Three pieces are critical to animal training success:

  • Clarity
  • Consistency
  • Timing

Clarity in Animal Training

When I talk about clarity in animal training, I am referring to a couple of things.

First, clarity in animal training is being clear about what is behaviorally required from the animal and how you proceed to get to that ultimate goal. This usually requires that you have a clear understanding of the steps (and progression) required to get the final behavior.

Second, you have to be able to clearly communicate what you want from the animal AND clearly understand what the animal is communicating at any given time.

Consistency in Animal Training

When discussing consistency in animal training it means that you know what criteria exists for cueing the animal and for rewarding that animal’s behavior.

Making an exception to an established rule or criteria is being inconsistent and inconsistency creates frustration in both the animal and the human.

Timing in Animal Training

One of the biggest mistakes people make when training an animal is in their timing.

There is a short window of opportunity to capture the right behavior so it can be reinforced. If you miss that window, you are actually rewarding something else.

Consequently, if you are using negative reinforcement or positive punishment, the timing is also critical.

So, this is by no means a comprehensive list of what it takes to be able to train an animal BUT it certainly includes three skills needed to proceed.

Now, I wonder what you think are the contributors to successfully training an animal. Leave your comments below.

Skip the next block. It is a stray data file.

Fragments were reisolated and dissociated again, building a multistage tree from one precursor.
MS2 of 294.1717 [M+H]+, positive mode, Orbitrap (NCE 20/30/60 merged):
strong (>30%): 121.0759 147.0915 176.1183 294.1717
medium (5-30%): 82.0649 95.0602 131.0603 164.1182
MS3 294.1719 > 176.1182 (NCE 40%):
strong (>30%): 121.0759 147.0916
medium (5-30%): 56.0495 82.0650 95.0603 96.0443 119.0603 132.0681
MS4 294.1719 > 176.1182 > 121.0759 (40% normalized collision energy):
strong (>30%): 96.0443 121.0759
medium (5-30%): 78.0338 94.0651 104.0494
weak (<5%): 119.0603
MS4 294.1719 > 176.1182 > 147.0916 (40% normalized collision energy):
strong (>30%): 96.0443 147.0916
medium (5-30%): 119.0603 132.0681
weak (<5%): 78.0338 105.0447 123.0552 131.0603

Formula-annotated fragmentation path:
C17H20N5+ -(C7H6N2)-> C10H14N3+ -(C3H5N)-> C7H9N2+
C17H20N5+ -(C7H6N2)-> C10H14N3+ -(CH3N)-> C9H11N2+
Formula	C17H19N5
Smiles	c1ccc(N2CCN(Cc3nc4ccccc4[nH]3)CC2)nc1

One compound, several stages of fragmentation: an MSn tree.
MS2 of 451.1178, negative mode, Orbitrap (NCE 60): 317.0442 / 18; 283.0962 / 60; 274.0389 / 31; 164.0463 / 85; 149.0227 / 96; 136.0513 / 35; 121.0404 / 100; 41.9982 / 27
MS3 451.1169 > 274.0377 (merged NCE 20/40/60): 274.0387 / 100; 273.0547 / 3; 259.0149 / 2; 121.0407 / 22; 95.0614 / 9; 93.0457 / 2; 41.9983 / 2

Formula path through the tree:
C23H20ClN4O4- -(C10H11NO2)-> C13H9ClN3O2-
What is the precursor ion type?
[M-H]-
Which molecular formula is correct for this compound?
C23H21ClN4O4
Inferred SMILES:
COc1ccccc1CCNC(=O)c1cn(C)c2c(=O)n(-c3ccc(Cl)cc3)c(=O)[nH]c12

About Ark Lady

+ArkLady is a cyber-jungle trailblazer, author & speaker. Join thecyber-jungle explorer email list or connect via ARKlady website.

Comments

  1. Patience and openness 🙂 Training requires a lot of waiting for behaviors to happen or improve and letting go of the desire to MAKE things happen. Openness means being open to the animal’s personality, learning style, mood at the moment, etc to know what to ask for or look for at any given moment.

    I think you touched on the science part so I guess my two are added for the art part!

  2. LOL Thanks Jane. I’d have to add intuitiveness to the mix but when I assess the personality typing that seems to help. I’m glad you tossed those two out because they are important.

  3. Love it, what a great point! It’s so true how much body-reading and adaptation goes on when a professional is working with an animal, and it’s hard to pass on that “sense” to students. There is no hard-and-fast way to train every animal, that is precisely why professional trainers exist. Great article, loved reading it, thanks!

  4. Hi Eileen, thanks for visiting and taking a moment to respond.

    I have a class before any of my students get into training that teaches them how to recognize body language and communication and then gradually impart skills to them over the time they work with me.

    My best compliment actually made me laugh. The student told me that now she can also control the strays on her walks so they are worry free!

    But the human element is always the hardest to address–the non-human animals are always easier to train.